.mw-parser-output .hidden-begin{box-sizing:border-box;width:100%;padding:5px;border:none;font-size:95%}.mw-parser-output .hidden-title{font-weight:bold;line-height:1.6;text-align:left}.mw-parser-output .hidden-content{text-align:left}@media all and (max-width:500px){.mw-parser-output .hidden-begin{width:auto!important;clear:none!important;float:none!important))You can help expand this article with text translated from the corresponding article in Spanish. (November 2022) Click [show] for important translation instructions. View a machine-translated version of the Spanish article. Machine translation, like DeepL or Google Translate, is a useful starting point for translations, but translators must revise errors as necessary and confirm that the translation is accurate, rather than simply copy-pasting machine-translated text into the English Wikipedia. Consider adding a topic to this template: there are already 5,069 articles in the main category, and specifying|topic= will aid in categorization. Do not translate text that appears unreliable or low-quality. If possible, verify the text with references provided in the foreign-language article. You must provide copyright attribution in the edit summary accompanying your translation by providing an interlanguage link to the source of your translation. A model attribution edit summary is Content in this edit is translated from the existing Spanish Wikipedia article at [[:es:Gremialismo]]; see its history for attribution. You should also add the template ((Translated|es|Gremialismo)) to the talk page. For more guidance, see Wikipedia:Translation.
Gremialist symbol

Gremialismo, or guildism, is a social, political, and economic ideology, inspired in the Catholic social teachings that claims that every correct social order should base itself in intermediary societies between persons and the state, which are created and managed in freedom, and that the order should serve only the purposes for which they were created.[1]


In Chile, gremialismo was the main doctrine of the liberal-conservative movement that emerged in the second half of the 1960s and led the opposition to the University Reform of the Catholic University of Chile. Thus, it opposed the left and the center.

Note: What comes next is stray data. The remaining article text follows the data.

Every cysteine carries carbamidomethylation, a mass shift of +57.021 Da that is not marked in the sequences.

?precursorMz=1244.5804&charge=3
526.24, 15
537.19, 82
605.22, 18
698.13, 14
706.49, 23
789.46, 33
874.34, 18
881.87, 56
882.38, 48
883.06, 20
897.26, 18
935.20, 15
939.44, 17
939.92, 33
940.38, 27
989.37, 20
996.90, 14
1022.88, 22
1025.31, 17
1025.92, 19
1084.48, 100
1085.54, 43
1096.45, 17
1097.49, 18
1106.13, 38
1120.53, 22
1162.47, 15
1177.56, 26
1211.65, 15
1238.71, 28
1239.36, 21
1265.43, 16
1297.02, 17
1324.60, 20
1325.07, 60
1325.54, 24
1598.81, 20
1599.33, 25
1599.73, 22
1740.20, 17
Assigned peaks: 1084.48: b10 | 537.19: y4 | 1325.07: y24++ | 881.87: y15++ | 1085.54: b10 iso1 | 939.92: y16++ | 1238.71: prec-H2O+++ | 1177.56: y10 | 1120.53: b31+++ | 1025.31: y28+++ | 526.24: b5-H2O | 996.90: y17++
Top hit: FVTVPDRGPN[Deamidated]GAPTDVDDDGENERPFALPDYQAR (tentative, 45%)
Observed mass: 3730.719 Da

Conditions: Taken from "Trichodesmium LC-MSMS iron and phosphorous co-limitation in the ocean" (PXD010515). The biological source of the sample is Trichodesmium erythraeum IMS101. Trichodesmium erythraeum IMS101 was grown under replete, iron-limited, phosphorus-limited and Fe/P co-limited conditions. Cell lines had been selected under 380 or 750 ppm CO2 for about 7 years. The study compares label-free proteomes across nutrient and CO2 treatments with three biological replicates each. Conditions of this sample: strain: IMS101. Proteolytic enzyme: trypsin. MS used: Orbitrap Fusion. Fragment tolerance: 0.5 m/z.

The principal thinker of gremialism was a lawyer and professor who was later a Pinochet advisor, Jaime Guzmán.[citation needed]

There has been a dispute on whether or not gremialismo thought has been influenced by Juan Vázquez de Mella.[2]

The gremialist Javier Leturia wrote about the origins of the movement:[3]

We [the gremialistas] were orderly, we were those that were not hippie, those that were not left-wing, those that were not potheads. I would say that the people were participative. That is why former school union leaders and people from school unions, the scouts, and religious movements were picked up. We openly supported the coup. We published a manifesto in the newspaper that read: "Towards a new institutionality through the renounce of Allende." [...] What we said was that the crisis was insurmountable and that the only solution was to have the armed forces take charge. We drafted that manifesto as university students, and it was signed by student unions from the Catholic universities of Santiago and Valparaíso, which were headed by gremialists. I would say that from the moment Allende was elected, many began to support a coup. I mean that we were not going to accept for this country to fall into communism.

Role in military dictatorship youth policy

One of the first measures of the military dictatorship that came to power though the 1973 coup d'etat was to set up the Secretaría Nacional de la Juventud (SNJ, National Youth Office), which was done on October 28, 1973, even before the Declaration of Principles of the junta made in March 1974. It was a way of mobilizing sympathetic elements of the civil society in support for the dictatorship. The SNJ was created by the advice of Jaime Guzmán and was an example of the dictatorship adopting gremialism.[3] Some right-wing student union leaders like Andrés Allamand were skeptical to the attempts as they were moulded from above and gathered disparate figures such as Miguel Kast, Antonio Vodanovic and Jaime Guzmán. Allamand and other young right-wingers also resented the dominance of gremialism in the SNJ since they considered it to be a closed gremialist club.[4]

From 1975 to 1980, the SNJ arranged a series of ritualized acts in cerro Chacarillas [es] reminiscent of Francoist Spain. The policy towards the sympathetic youth contrasted with the murder, surveillance, and forced disappearances that dissident youth faced from the regime. Most of the SJN's documents were reportedly destroyed by the dictatorship in 1988.[3]


  1. ^ "El Gremialismo y su postura universitaria en 27 preguntas y respuestas" (mayo de 1980).
  2. ^ Díaz Nieva, José (2008). "Influencias de Juan Vázquez de Mella sobre Jaime Guzmán" (PDF). Verbo (in Spanish). 467–468: 661–670. Retrieved 11 October 2015.
  3. ^ a b c González, Yanko (2015). "El "Golpe Generacional" y la Secretaría Nacional de la Juventud: purga, disciplinamiento y resocialización de las identidades juveniles bajo Pinochet (1973-1980)" [The "Generational Putsch" and the National youth Office: Purge, disciplining and resocialization of youth identities under Pinochet (1973-1980)]. Atenea (in Spanish). 512 (512): 10.4067/S0718–04622015000200006. doi:10.4067/S0718-04622015000200006. Retrieved December 4, 2017.
  4. ^ Allamand, Andrés (1999). La Travesía del Desierto (in Spanish). Editorial Alfaguara. pp. 29–30. ISBN 978-956-239-078-1.